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A Big Year

On the 'shorebird coast' near Miranda. Photo: Scott Brooks
What better way to get outside more often than to plan an entire year of bird watching. By Helen Arthurs

We woke on the morning of January 1 to pouring rain. The only bird we’d see that day would be a half-drowned blackbird sheltering beneath our car on the driveway. “Look kids, a blackbird!”

It wasn’t an auspicious start to our ‘Big Year’ of bird spotting.

We’d been looking for a way to get outside more as a family, to introduce our three young boys Ollie (9), Zef (6) and Jay (3) to the New Zealand outdoors that we grew up exploring, but that they hadn’t really been exposed to yet. We wanted something that would give our family outings more purpose without costing the earth.

Around the same time, we happened to watch the film The Big Year which charts the adventures of three birders as they travel all over America to spot as many birds as possible.

An idea started to form. We would make 2016 our family’s ‘Big Year’ – our Great New Zealand Bird Tour – with the goal of sighting 100 New Zealand bird species. Our rules were simple: to qualify as having spotted a bird, three of us had to have seen it, and only wild birds could be counted.

Our bird field guide, binos and camera travelled everywhere we went. We printed the official New Zealand birds list which includes around 370 species, many of which have only ever been seen once or twice, and started ticking.

A January trip to one of our favourite local spots, Ngunguru Sandspit in Northland, produced a great sighting of a group of bar-tailed godwits that, we later realised, also included a spectacular, lone and unnoticed whimbrel, which looks similar to a godwit. We had a lot to learn.

Initially, we explored the boardwalks and beaches around Whangarei, Waipu, Kaipara and Tutukaka (white fronted tern, fairy tern), estuaries (pied stilts, New Zealand dotterel), wetlands and water treatment plants (Australasian little grebe, brown teal).

Seabirds flummoxed us as we peered out into the waves on a trip to the Poor Knights Islands; they all looked the same and changed colour according to age and season. This necessitated more book thumbing and our knowledge increased, which was one of the great and enjoyable things the year provided.

Our list grew. Picking up names and becoming accomplished spotters and identifiers, the kids began to correct us – “Mum, it’s called an Australasian swamp harrier, not a hawk.”

I initially thought our goal to see 100 different species was too ambitious. When my husband Scott realised we would easily achieve this, his obsessive nature kicked in: “I think we could find 150!”

A whimbrel, at left, hides in plain sight among a colony of bar tailed godwits. Photo: Scott Brooks

Motivated by success, we ventured further afield. Itineraries took shape based on when and where birds would likely be.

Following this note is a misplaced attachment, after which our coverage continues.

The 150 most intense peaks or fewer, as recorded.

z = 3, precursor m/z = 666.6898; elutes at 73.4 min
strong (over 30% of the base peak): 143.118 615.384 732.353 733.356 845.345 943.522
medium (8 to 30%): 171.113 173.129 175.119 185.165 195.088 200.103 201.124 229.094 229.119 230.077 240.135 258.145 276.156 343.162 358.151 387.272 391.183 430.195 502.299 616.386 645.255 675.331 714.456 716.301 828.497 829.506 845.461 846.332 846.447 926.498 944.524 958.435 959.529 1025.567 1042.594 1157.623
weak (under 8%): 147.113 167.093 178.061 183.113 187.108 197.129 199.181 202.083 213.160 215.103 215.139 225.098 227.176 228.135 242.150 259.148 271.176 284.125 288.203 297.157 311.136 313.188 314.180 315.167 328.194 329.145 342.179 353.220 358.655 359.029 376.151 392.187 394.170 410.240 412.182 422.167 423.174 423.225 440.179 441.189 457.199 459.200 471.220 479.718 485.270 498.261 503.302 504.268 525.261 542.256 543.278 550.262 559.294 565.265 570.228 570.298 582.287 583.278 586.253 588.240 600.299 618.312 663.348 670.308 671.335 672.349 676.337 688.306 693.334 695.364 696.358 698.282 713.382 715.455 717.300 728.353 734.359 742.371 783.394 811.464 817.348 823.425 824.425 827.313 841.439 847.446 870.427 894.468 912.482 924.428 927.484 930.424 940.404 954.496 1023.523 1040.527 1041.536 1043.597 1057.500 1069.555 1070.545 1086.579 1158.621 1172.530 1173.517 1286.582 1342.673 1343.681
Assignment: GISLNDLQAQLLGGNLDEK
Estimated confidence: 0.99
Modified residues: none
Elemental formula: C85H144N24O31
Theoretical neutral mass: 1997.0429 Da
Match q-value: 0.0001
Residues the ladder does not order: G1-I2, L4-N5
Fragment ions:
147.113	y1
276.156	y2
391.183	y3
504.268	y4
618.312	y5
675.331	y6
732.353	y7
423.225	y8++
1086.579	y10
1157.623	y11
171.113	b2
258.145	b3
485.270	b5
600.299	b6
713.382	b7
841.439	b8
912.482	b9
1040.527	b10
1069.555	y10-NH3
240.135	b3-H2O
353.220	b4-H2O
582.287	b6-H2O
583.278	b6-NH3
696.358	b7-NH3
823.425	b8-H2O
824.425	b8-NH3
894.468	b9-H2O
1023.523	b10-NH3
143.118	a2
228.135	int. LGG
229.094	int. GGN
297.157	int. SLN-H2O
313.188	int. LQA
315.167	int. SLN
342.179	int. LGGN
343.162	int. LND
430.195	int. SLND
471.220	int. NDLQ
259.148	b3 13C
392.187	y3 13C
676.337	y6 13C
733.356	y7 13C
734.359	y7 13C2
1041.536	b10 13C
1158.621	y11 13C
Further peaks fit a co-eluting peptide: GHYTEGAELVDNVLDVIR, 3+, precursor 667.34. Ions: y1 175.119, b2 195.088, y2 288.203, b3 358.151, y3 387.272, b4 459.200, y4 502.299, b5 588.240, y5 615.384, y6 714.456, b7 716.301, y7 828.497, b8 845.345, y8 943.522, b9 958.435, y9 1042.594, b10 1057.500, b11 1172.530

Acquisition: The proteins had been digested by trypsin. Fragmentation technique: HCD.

After discovering Miranda Shorebird Centre’s ‘bird hide’, we became frequent visitors (grey teal, australasian shoveler, red knot, eastern curlew, wrybill). Flocks of migratory shorebirds, thousands-strong, visit Miranda every year, roosting on the shell banks and feeding on the fertile tidal flats. Following the tides, we trudged down the tracks armed with scope and ham sandwiches. Ollie would bring his sketchbook to draw something that inspired him.

During numerous car journeys, the kids astounded us, recalling bird names, plumage, and the places we’d visited with minimal prompting. Show-and-tell at school became bird orientated. Little did we know our kids would end up with the unofficial world record for the most New Zealand bird species seen by anyone that young.

Midwinter saw us in Turangi (New Zealand falcon/karearea), at secluded Lake Rotopounamu (yellow-crowned parakeet), the old Tokaanu wharf (bittern). The whio/blue duck was a bird we coveted and there they were, two, perched on a stone in the picturesque Tongariro River among the trout fisherman.

Cape Reinga and the far north beckoned (brown quail, cattle egret, little egret, spoonbill). Royal spoonbills weren’t new to us, but we were astounded to find 550 roosting on trees and in paddocks at Unahi Wharf, Awanui. That same night in Kaitaia, two very scarce barn owls screeched over our heads while we sat in the dark, leaning on the trunk of a gnarled puriri tree. It was a real highlight – and a bit freaky for the kids. We had no idea New Zealand had so many unusual and interesting birds – apart from devoted birders, I suspect few other people do.

Scouring through field guides, we discovered more unusual birds we had to see. On a trip to Anderson Park in Napier, we found the only two plumed whistling ducks currently in New Zealand, and on a trip to Mt John in Tekapo, we spied the elusive chukor, which was introduced from Asia in the 1920s.

White heron was high on the list, as was kokako, albatross and mollymawk species, and of course a kiwi.